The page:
Rel, bicategory of relations, allegory
left and right euclidean;
extensional, well-founded relations.
A strict total order which is not a connected relation.
A strict weak order is a strict preorder which is also a cotransitive relation.
These are sometimes called strict partial orders in the literature, but the term “strict partial order” is also used for other order relations in mathematics.
Strict weak orders are used in models of the real numbers which have infinitesimals, such as in the smooth real numbers in synthetic differential geometry, and thus where not every real number not greater than or less than zero is equal to zero.
Strict weak orders are asymmetric relations.
Transitivity of $\lt$ says that for all $x \in S$ and $y \in S$, $x \lt y$ and $y \lt x$ implies $x \lt x$. However, irreflexivity says that for all $x$, $x \leq x$ is always false. This implies that for all $x$ and $y$, $x \lt y$ and $y \lt x$ is always false, which is precisely the condition of asymmetry.
Connected strict weak orders are pseudo-orders.
The proof is the same as above, except both relevant orders are connected relations.
An important part of a strict weak order is that it is a preorder.
The negation of a strict weak order is transitive.
The contrapositive of cotransitivity says that
for all $x$, $y$, and $z$, if $x \lt y$ or $y \lt z$ is false, then $x \lt z$ is false.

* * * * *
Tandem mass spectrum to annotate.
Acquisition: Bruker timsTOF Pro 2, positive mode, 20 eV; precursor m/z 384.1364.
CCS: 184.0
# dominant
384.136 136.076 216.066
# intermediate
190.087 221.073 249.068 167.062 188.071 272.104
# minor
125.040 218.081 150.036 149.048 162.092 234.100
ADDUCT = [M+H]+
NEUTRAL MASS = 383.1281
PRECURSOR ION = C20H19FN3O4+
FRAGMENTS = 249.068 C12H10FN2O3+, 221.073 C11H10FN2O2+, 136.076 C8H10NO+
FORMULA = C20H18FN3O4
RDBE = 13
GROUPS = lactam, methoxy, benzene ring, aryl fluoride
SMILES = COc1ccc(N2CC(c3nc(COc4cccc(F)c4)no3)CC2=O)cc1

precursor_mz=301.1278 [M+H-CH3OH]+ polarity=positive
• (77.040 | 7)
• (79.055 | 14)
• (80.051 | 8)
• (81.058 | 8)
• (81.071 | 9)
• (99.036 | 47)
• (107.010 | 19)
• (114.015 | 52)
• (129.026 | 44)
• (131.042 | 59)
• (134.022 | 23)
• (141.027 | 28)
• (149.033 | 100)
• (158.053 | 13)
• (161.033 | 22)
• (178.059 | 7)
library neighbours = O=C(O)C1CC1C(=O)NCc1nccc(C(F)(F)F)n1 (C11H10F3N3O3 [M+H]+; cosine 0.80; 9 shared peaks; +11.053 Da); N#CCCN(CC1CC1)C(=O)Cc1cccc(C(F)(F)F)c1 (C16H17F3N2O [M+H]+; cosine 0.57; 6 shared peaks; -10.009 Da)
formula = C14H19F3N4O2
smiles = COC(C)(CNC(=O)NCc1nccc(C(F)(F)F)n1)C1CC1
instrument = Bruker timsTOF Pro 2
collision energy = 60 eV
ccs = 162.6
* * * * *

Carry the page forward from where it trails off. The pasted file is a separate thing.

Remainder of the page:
By one of de Morgan's laws, that $x \lt y$ or $y \lt z$ is false is logically to equivalent to that $\neg(x \lt y)$ and $\neg(y \lt z)$, and substituting this into the original statement results in
if $\neg(x \lt y)$ and $\neg(y \lt z)$, then $\neg(x \lt z)$
which is precisely transitivity for the negation of the strict weak order.
The negation of a strict weak order is reflexive.
Irreflexivity states that $\neg (x \lt x)$ is true, which is precisely reflexivity for the negation of the strict weak order.
The negation of a strict weak order is a preorder.
The incomparability relation of a strict weak order, $\neg (x \lt y) \wedge \neg (y \lt x)$, is an equivalence relation
For every preorder, $(x \leq y) \wedge (y \leq x)$ is an equivalence relation. Since $\neg (x \lt y)$ is a preorder, $\neg (x \lt y) \wedge \neg (y \lt x)$ is an equivalence relation.
Strict weak orders are called strict partial orders in section 4.1 of:
Strict weak orders are used in defining the smooth real numbers in:
Last revised on December 26, 2023 at 05:12:19. See the history of this page for a list of all contributions to it.